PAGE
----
P.K. Mohanti, J.
1. This appeal by defendant No. 1 is against the confirming judgment of the learned Addl. District Judge, Dhenkanal passed in a suit for declaration of title to and recovery of possession of 0.55 acre of land appertaining to plot No, 3000 situated within the town area of Dhenkanal.
2. Plots Nos. 2999 and 3000 are adjacent to each other. In the current settlement record-of-rights finally published in December, 1965 plot No. 2999 was recorded in the name of defendant No. 1 and plot No. 3000 in the name of the plaintiffs, vide Exts. D and 2. The plaintiffs' case was that their ancestors had allowed the father of defendant No. 1 to possess a portion of the homestead plot No. 2999 and after his death the defendants have been residing there. During the current settlement operations there was dispute between the parties with regard to plot No. 2999 but it was ultimately recorded in the name of defendant No. 1. When the plaintiffs were contemplating to file a suit against the defendant No. 1 in respect of that plot the defendants forcibly possessed the disputed plot No. 3000 in January, 1966. So the plaintiffs filed the suit for the aforesaid reliefs treating the defendants as trespassers.
3. The defence case was that Trailokya Biswal, the father of defendant No. 1 possessed both the plots Nos. 2999 and 3000 with the permission of late Lambodar Patnaik, one of the ancestors of the plaintiffs. Subsequently, he purchased both the plots from the said Lambodar Patnaik for a sum of Rs. 80/-by an unstamped and unregistered sale deed which was lost about 40 years back when the house of the defendants was burnt by fire accident. Trailokya Biswal died about 30 years prior to the suit and after his death defendant No. 1 has been in possession of the disputed land along with plot No. 2999 as before. Their alternative case was that defendant No. 1 had perfected her title by adverse possession being in continuous possession of the land for over 12 years.
4. Both the Courts below disbelieved the story of purchase of the disputed land by Trailokya Biswal. As regards the plea of adverse possession both the Courts concurrently held that possession at the inception being permissive it could not be converted into adverse possession as there was no proof that the defendant No. 1 asserted an adverse title to the property to the knowledge of the true owners at any time. Upon these findings the plaintiff's suit was decreed for the reliefs claimed.
5. Mr. R. C. Patnaik, the learned counsel appearing on behalf of the appellant raised the following contentions:
(i) That the Courts below were not justified in rejecting the defence plea that the suit land had been purchased by Trailokya Biswal; and
(ii) that in view of the evidence on record that Trailokya Biswal, the licensee died about 30 years prior to the suit and that the defendant No. 1 continued to possess the suit land, the Courts below should have held that her possession became adverse to the true owners of the property since the date of death of the licensee.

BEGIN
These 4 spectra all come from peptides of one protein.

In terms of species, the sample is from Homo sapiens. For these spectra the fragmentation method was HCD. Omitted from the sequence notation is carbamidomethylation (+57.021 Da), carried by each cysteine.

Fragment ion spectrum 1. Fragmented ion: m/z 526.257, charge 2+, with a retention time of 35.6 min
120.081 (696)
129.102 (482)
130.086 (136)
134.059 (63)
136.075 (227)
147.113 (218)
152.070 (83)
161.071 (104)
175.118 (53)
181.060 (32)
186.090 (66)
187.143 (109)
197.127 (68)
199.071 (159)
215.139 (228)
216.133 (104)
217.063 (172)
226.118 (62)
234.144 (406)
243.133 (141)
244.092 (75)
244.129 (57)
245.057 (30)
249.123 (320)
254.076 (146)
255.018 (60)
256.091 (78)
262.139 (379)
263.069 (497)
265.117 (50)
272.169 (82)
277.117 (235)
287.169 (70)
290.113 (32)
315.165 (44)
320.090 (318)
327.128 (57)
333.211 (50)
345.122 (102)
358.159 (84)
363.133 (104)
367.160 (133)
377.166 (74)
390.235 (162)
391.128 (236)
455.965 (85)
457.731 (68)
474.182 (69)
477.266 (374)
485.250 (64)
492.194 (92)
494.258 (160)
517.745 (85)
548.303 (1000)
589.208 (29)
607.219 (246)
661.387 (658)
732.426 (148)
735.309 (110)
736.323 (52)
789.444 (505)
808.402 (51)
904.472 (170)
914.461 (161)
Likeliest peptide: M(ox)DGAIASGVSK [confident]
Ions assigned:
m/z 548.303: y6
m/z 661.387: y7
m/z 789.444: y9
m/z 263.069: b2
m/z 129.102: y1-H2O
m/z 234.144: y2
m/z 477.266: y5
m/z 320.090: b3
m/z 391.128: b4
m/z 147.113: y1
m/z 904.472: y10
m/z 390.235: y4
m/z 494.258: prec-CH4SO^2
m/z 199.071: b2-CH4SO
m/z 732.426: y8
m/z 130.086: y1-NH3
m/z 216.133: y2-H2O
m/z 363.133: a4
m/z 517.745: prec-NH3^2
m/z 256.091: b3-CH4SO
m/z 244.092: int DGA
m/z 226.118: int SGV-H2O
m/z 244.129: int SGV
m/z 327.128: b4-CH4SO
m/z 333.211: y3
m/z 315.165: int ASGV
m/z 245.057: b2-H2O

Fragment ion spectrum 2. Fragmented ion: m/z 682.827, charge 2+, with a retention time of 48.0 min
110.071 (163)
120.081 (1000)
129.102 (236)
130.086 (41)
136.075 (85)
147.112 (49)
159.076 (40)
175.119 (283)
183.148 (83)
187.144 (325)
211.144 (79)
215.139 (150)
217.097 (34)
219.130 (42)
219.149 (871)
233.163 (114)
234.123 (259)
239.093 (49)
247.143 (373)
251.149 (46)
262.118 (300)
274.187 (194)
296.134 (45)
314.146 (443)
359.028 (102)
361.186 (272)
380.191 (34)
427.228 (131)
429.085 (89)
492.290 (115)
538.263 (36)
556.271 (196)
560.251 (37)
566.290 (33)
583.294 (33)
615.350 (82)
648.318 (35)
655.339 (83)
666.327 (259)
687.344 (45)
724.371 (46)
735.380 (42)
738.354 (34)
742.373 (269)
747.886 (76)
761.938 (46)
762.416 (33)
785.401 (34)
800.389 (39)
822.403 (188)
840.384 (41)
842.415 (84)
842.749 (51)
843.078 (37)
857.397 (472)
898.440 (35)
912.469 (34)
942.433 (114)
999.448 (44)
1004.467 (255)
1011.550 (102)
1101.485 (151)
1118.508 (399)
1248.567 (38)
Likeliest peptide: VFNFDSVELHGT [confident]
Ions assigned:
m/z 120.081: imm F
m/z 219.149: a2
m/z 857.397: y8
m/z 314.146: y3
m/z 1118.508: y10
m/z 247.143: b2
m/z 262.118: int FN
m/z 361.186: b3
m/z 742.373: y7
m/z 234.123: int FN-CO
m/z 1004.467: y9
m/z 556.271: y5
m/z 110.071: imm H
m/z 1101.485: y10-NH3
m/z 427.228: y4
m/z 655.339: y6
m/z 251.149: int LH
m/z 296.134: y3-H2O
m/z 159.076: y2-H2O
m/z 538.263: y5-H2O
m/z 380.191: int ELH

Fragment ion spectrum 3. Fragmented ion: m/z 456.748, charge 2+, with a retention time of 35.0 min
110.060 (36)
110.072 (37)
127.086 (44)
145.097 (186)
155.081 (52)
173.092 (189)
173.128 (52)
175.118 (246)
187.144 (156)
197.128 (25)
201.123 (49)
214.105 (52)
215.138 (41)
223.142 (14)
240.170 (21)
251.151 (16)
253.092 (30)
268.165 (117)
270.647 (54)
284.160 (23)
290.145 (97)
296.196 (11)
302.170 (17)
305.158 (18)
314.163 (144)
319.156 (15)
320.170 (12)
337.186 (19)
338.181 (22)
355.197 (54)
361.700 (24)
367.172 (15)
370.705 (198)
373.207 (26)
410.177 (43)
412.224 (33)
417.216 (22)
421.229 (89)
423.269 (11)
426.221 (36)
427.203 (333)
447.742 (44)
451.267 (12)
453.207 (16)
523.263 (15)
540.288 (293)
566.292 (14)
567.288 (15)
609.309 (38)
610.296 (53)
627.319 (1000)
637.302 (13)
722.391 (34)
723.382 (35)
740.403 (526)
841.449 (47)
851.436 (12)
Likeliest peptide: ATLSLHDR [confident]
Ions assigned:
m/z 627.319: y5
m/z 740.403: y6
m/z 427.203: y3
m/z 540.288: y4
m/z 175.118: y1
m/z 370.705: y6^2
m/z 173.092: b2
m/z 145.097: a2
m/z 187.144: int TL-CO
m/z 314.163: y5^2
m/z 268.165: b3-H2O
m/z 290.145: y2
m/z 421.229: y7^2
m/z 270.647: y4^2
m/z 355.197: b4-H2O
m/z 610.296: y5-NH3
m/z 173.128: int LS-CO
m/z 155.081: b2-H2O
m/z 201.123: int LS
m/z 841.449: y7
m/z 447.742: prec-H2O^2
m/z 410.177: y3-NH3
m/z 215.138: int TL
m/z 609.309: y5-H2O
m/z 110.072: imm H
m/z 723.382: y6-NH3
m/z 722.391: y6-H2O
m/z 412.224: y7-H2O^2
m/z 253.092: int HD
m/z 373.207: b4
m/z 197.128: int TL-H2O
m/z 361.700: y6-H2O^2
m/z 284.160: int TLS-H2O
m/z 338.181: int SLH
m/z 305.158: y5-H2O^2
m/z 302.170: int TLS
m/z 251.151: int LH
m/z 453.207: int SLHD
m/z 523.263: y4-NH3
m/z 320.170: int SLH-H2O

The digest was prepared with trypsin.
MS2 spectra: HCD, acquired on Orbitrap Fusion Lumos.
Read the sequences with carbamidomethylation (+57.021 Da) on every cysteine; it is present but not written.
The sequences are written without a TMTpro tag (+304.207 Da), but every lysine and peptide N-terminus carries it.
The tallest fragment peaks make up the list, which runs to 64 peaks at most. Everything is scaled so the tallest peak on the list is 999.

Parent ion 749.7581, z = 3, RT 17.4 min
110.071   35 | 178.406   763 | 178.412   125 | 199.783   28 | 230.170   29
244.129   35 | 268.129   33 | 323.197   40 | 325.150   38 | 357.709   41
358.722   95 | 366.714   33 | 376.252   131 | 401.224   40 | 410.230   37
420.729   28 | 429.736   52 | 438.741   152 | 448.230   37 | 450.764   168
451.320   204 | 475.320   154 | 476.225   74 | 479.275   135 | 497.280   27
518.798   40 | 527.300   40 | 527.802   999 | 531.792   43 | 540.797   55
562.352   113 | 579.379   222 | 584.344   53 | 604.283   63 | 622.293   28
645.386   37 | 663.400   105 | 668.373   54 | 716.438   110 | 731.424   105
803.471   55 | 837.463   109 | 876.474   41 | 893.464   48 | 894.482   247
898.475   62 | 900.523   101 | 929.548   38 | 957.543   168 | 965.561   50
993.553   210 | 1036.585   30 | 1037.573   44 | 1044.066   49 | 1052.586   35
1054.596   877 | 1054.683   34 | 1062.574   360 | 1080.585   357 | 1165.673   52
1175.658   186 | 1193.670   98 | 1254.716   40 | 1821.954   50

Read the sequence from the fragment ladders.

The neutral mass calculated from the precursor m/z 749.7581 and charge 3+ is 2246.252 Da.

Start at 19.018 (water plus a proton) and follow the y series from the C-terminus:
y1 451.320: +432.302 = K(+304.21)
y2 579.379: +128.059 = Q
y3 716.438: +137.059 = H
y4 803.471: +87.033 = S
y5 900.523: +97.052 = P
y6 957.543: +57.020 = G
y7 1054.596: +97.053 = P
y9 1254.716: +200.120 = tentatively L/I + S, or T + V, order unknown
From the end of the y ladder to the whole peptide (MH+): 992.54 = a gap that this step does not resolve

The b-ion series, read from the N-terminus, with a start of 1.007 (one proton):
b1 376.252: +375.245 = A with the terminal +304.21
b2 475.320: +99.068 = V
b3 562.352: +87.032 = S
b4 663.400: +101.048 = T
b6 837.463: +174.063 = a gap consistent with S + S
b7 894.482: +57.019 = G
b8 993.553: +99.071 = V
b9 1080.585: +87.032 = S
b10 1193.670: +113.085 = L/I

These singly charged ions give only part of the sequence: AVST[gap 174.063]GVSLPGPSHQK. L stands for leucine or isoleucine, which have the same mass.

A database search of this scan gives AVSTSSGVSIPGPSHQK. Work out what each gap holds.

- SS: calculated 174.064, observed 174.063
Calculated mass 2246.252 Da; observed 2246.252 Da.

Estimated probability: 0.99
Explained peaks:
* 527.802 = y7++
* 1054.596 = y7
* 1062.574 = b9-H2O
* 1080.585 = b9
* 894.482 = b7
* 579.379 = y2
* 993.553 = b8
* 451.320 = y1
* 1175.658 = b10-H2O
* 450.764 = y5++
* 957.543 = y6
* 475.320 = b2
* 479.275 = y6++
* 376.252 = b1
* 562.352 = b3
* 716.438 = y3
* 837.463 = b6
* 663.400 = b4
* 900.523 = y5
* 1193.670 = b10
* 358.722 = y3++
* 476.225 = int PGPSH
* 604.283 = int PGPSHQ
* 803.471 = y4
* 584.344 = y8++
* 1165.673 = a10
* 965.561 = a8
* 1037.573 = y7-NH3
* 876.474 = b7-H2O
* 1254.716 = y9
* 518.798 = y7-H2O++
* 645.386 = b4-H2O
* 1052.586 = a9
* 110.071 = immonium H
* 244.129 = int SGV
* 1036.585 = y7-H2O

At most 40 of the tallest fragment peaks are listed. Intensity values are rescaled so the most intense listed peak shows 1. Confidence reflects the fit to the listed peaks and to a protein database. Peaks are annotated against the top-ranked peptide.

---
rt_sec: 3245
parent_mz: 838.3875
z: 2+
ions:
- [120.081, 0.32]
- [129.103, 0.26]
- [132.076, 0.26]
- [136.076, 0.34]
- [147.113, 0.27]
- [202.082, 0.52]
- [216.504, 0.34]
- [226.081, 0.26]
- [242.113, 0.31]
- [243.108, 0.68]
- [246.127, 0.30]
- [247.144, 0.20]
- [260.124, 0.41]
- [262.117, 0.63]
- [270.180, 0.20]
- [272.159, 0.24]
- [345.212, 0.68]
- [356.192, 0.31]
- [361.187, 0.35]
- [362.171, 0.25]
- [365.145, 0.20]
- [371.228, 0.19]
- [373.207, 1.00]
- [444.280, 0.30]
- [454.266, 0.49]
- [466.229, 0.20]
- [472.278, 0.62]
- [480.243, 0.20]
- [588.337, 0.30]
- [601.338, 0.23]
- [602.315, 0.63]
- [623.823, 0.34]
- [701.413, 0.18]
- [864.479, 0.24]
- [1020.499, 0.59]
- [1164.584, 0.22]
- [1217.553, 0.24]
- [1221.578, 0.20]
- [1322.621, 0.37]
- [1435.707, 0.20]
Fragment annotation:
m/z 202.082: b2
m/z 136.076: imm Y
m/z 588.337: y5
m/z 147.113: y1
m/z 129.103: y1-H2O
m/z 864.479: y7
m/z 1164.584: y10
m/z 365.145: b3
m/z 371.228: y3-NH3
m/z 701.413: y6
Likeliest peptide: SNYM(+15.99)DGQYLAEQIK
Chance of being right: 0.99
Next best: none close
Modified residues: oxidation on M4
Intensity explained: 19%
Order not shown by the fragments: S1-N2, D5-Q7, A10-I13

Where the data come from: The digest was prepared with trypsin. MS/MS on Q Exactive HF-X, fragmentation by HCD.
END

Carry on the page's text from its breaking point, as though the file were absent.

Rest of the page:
6. Regarding the first contention, it is argued that Exts. B, B-1 and C have not been properly considered by the Courts below. Exts. B and B/1 are the receipts dated 20-3-1931 and 28-1-1936 granted to Trailokya Biswal for payment of conservancy tax. Ext. C is a letter of the Tax Collector intimating Trailokya Biswal that he had been exempted from payment of conservancy tax with effect from 1st April, 1941 under orders of the then Chief Minister of the Durbar Administration. There is no evidence on record to connect these documents with the suit land. D. W. 4 Gourahari Biswal proved the handwritings and signatures appearing on these documents and said that he had no personal knowledge about their contents. Even assuming that the documents relate to the suit lands, they cannot be regarded as evidence of purchase. Even an occupier of the holding can pay conservancy tax. Save and except the sole uncorroborated testimony of the defendant No. I there is no other oral evidence to prove the story of purchase. She said that she came to know about the purchase when she was 12 years old and that she had not seen the document of sale. The Courts below disbelieved the evidence of defendant No. 1 on cogent grounds and I see no compelling reason to come to a different finding. This contention is, therefore, without any merit.
7. As regards the second contention, it is argued that from the date of death of Trailokya Biswal, the possession of defendant No. 1 became adverse to theowner of the land and that she being in continuous possession for about 30 years prior to the suit she acquired title to the same by adverse possession. For this proposition reliance is placed on a decision reported in AIR 1931 Mad 216, (Chinnan v. Ranjithammal). In the facts and circumstances of the present case it is not possible to hold that possession of defendant No. became adverse to the plaintiffs since the death of Trailokya Biswal. There was absolutely no allegation in the written statement that on the date of death of Trailokya Biswal possession of defendant No. 1 became adverse to the true owner. There was also no averment that the original licence did not survive after the death of Trailokya Biswal. Since defendant No. 1 was living with her father, the implied intention must have been to allow her to continue to possess the land as licensee. In paragraph 7 of the written statement she stated as follows:--